I have read most of the posts pertaining to my issue, but still have a few questions unique to my situation. I live in Michigan and have recently added an addition off the back of my two story tutor home.
Background The existing second story roof pitch was continued rearward to create the addition roof. It is a 12:3 pitch--not very steep. The existing attic appears and always has appeared very dry to me. It has about 3"-4" of blown-in insulation. It has two side vents and two roof vents. There is a bathroom fan on the second floor but I have it vented into one of the side vents.
Because I extended the existing roof pitch onto the new addition it created very little space for insulation and air venting. I put soffit vents along the entire eave/over hang. I then put those plastic air vents from the soffit all the way into the existing attic space. I then put 5-1/2" R-21 insulation with vapr barrier facing the interior. Because I am working only with the depth of the joist I literally have roof board/air vent/insulation/drywall all stacked on top of eachother. The only air gap is the one created by the plastic air vents.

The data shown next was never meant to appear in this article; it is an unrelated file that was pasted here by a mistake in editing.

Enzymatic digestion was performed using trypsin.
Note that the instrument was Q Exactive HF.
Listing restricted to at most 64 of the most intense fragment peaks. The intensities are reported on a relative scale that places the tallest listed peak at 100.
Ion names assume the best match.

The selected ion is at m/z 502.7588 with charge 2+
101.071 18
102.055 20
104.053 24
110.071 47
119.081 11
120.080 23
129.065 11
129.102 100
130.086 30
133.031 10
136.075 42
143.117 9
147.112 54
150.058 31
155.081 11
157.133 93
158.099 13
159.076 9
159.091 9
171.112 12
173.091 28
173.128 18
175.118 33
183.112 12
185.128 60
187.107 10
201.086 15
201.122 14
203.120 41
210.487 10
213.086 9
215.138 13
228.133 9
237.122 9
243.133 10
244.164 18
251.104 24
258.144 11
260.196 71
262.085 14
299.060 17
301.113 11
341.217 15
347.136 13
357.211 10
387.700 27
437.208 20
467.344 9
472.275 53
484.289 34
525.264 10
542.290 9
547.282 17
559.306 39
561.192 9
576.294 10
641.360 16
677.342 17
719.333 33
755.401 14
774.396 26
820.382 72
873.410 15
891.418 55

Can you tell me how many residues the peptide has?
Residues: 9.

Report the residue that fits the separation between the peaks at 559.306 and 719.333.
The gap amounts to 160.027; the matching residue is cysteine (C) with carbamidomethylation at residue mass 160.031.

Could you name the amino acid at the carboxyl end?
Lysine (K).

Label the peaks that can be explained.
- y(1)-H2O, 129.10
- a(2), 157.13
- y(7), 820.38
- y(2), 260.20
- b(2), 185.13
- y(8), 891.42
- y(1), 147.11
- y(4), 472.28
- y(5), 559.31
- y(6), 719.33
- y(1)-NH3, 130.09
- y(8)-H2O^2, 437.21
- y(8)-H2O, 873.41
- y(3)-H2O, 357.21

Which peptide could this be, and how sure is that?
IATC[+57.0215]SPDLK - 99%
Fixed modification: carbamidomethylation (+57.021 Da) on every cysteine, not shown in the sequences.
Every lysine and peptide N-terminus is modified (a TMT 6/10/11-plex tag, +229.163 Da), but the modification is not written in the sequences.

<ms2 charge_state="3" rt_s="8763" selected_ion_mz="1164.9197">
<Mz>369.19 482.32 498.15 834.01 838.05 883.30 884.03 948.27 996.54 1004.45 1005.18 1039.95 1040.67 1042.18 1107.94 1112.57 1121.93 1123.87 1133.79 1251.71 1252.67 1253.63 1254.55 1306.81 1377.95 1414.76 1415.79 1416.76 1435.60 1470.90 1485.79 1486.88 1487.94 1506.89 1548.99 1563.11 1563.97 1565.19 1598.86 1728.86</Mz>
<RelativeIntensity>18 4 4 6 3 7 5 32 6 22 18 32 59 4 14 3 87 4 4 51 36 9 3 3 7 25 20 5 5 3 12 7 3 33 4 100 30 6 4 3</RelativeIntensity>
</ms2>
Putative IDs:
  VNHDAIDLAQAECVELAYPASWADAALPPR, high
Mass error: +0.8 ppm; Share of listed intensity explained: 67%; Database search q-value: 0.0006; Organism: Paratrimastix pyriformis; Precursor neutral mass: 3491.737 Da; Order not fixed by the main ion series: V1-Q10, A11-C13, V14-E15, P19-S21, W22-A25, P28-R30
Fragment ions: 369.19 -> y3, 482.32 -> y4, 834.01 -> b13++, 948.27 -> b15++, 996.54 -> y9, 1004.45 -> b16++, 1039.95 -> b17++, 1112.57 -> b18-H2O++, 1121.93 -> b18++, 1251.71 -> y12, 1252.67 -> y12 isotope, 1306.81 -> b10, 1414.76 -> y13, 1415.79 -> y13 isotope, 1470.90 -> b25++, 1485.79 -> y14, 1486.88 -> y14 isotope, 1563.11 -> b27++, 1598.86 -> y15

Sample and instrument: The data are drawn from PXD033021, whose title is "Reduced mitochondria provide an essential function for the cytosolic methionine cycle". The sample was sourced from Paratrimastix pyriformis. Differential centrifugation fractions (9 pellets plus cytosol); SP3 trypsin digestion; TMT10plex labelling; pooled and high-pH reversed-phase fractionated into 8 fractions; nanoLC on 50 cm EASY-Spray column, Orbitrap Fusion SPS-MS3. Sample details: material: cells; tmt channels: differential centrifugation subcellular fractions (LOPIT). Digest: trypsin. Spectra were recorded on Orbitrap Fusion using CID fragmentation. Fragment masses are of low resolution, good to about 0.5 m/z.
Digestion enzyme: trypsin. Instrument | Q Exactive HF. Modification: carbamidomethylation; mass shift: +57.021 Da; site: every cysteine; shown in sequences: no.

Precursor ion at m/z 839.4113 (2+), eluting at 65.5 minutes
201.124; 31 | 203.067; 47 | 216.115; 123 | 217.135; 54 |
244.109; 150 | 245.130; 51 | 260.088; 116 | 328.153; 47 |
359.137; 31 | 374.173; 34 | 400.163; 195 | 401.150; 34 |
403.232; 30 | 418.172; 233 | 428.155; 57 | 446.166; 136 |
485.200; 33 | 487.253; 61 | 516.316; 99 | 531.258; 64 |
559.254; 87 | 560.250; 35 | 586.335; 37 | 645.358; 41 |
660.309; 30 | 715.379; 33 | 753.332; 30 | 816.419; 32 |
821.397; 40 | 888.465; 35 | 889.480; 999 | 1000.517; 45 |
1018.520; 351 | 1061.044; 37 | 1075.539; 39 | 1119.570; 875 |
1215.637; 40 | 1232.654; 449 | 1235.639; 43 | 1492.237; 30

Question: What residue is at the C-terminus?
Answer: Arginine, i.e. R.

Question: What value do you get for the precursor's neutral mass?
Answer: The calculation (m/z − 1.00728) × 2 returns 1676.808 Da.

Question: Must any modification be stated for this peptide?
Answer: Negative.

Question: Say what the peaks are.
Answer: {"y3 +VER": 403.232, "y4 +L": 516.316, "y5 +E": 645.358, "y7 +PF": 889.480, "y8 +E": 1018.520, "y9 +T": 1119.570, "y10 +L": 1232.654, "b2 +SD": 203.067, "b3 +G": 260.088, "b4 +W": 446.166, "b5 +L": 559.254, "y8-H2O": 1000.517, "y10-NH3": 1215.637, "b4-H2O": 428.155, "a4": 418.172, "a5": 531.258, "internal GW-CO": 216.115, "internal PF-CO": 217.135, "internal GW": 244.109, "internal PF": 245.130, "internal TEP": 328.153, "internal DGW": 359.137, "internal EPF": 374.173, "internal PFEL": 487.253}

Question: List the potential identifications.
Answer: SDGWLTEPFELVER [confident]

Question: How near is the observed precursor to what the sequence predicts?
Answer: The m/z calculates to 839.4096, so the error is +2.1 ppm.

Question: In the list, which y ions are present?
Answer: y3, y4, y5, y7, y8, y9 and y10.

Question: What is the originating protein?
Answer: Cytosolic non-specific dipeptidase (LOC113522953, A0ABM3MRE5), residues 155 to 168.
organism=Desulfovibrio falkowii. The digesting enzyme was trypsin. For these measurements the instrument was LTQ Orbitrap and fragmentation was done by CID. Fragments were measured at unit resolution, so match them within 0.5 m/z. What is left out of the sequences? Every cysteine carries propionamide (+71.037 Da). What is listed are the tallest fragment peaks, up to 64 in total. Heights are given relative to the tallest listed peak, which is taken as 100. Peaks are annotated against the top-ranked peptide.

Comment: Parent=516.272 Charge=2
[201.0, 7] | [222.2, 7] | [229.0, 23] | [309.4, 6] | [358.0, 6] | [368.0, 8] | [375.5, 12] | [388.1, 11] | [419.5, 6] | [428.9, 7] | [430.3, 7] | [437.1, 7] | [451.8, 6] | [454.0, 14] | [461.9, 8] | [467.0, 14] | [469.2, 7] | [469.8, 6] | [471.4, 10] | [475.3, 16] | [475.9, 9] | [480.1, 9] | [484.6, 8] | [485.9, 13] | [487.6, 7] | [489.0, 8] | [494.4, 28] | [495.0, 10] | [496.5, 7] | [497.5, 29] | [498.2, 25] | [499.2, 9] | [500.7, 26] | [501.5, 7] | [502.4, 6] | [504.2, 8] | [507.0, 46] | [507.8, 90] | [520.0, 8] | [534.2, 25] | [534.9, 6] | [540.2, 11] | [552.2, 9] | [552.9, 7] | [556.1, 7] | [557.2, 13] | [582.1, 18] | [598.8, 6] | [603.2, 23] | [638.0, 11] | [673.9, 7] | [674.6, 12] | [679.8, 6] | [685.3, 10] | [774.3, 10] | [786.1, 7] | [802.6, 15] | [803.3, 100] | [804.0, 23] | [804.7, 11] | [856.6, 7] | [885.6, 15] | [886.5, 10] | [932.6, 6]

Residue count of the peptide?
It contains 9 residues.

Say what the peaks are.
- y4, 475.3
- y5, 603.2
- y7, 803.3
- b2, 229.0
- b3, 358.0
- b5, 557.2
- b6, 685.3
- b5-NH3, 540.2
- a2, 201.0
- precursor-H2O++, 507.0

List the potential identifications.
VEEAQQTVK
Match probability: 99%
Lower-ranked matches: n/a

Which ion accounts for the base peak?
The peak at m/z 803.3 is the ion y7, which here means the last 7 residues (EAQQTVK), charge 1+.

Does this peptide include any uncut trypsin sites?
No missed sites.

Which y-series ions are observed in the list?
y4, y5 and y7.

I was getting ready to drywall when I noticed serious condensation on the flanges of the air vents--the area where you staple. The area of the air vent that is off of the roof is dry but where the flange goes up to contact the roof board it is really wet. Not just like a little condensation where you could write your name, but like many big drops of water. My insulation was wet. I have ten "runs" and they all have this same condition.
Any suggestions on how to resolve this issue? Somebody told me that I need to have equal amount of inlets as I have outlets. I probably have more inlets then I do outlets. Should I install an attic fan? I was reading about a solar powered one, which means it only operates during the day, would that be sufficient?